Andy Thomson bridged a gap of 17 years to win the Fred Olsen Cruise Lines world indoor singles title for the third time at Potters Leisure Resort in Hopton-on-Sea.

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As BBC presenter Rishi Persad was keen to remind viewers, when Thomson last won the title John Major was Prime Minister, and Alan Shearer was top-scorer in the Premiership.

But Thomson looked as focused as at any time in his distinguished career, as he demolished the hopes of Wales’ Jason Greenslade, winning the final in straight sets, 11-4, 10-9.

And, at 56, he became the oldest ever winner of the title – a remarkable achievement following his back-to-back titles in 1994 and 1995.

Born in St Andrews, Thomson played for Scotland in 1979, but moved south and settled in London the following year, since when he has dominated English bowls – and is currently the England team captain.

Thomson’s family – wife Lin and sons Eddie and David – were there to support him, just as they were in 1995, when Eddie was nine and David only five.

“It made a difference having them there,” said the Anglo-Scot, fighting back the tears. “But I would like to dedicate this win to my dad, who is in hospital back in Scotland.”

Thomson added: “I realise that Jason has played better, but he has been outstanding all week. I was really pumped up out there and played some big bowls – it’s a dream come true and I can hardly believe it.”

With the crowd behind him, Thomson dominated the first set, and stamped his authority with some cracking deliveries when Greenslade threatened to rally in the second.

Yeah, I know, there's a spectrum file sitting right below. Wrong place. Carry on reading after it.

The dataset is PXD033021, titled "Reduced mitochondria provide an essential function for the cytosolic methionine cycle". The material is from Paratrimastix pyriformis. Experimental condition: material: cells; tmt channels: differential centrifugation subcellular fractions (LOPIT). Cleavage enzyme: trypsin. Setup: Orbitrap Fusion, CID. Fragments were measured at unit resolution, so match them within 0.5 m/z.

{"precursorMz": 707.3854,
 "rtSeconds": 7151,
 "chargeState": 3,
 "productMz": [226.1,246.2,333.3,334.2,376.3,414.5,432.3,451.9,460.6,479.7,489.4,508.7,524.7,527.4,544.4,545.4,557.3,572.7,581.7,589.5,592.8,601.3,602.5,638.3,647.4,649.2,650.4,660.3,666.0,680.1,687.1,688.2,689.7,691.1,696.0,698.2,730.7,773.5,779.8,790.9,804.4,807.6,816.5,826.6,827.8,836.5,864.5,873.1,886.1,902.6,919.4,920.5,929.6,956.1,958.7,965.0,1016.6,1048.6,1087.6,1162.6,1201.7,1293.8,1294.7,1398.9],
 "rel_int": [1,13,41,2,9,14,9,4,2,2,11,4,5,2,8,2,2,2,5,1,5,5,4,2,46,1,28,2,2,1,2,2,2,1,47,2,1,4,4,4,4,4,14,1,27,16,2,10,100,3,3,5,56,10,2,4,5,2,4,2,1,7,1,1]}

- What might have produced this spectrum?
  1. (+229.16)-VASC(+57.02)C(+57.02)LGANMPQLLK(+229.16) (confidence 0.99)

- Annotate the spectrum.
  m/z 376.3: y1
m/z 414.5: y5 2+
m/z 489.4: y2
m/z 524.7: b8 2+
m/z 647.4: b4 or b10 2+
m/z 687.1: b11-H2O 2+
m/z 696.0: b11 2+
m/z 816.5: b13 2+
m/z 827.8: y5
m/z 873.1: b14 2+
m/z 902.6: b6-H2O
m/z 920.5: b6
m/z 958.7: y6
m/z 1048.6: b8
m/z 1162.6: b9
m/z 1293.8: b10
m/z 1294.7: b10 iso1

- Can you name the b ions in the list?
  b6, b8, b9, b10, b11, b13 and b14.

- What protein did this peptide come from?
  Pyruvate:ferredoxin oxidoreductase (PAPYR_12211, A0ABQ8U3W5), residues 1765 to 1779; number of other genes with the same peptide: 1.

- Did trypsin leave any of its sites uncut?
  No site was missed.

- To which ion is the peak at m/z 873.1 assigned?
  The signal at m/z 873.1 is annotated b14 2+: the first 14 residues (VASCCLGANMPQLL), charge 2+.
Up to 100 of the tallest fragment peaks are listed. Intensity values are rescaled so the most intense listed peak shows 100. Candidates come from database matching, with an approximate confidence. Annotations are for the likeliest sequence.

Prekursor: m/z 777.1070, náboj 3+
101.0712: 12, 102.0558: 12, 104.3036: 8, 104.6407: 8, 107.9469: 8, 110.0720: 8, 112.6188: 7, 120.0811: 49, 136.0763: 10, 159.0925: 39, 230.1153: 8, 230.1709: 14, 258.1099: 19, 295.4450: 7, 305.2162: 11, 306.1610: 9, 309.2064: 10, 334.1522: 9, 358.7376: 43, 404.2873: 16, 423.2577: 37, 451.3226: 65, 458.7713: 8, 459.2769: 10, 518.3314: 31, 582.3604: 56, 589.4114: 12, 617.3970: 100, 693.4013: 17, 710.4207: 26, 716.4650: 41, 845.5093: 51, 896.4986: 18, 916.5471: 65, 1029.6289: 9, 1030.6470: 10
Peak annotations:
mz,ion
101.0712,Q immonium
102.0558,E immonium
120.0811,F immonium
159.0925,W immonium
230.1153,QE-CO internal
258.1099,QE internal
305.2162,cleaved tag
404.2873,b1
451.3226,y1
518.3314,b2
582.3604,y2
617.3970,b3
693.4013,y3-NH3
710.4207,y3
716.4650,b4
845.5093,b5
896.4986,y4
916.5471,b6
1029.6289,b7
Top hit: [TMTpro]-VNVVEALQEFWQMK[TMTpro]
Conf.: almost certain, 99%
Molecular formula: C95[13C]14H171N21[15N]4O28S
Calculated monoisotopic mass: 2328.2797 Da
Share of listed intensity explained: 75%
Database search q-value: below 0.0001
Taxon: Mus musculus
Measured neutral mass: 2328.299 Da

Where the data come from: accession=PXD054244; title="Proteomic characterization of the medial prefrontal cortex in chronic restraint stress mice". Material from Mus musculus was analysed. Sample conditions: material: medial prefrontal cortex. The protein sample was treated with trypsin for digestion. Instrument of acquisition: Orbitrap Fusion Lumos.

The first came when Greenslade was leading 2-1 after three ends of that second set, and was holding two shots when Thomson drew the shot to a blind jack that was in the ditch.

On the next end, after Greenslade had drawn three superb shots, Thomson took a deep breath and drew the winner to deny the 41-year-old Welshman, who first challenged for this title in 1988, when he was 17.

From 3-3 after six ends, Thomson surged ahead with a treble and a full house, and, at 10-3, was happy to concede shots over the last three ends to get over the line.

On Saturday, Greenslade hit top form to beat another Scot David Gourlay 9-4, 8-2, while Thomson defeated Dundee policeman Darren Burnett, the world No 3, 6-8, 10-5, 2-1.

Overall, this year’s event will be remembered for Thomson’s win on behalf of the older generation, and for the shock early departures of Paul Foster, Alex Marshall, Mervyn King and Greg Harlow.

The new kids on the block who must have felt their chance has arrived, were left watching a group of competitors who have been round the block.

At 35, Burnett was the youngest semi-finalist, while Greenslade and Gourlay are both in their forties. They, along with the remarkable Andy Thomson, showed that, in bowls, age is no barrier to success.

Bowlers of the over-arm kind entertained a large crowd at Potters on Saturday morning, when Matthew Hoggard and Devon Malcolm tried their hand at indoor bowls.

In a special Sport Relief challenge, Hoggard and Malcolm were coached for half-an-hour, then put up a spirited display against crack England duo Thomson and Greg Harlow.

Playing their googly, the cricketers pipped the lawn bowlers, 3-2, and, despite suspicions that the result was fixed, no objections were raised, and a cheque for £4,000 was handed over to Sport Relief.

Semi finals: J Greenslade (Wales) bt D Gourlay (Scot) 9-4, 8-2; A E Thomson (Eng) bt D Burnett (Scot) 6-8, 10-5, 2-1. Final: Thomson bt Greenslade 11-4, 10-9.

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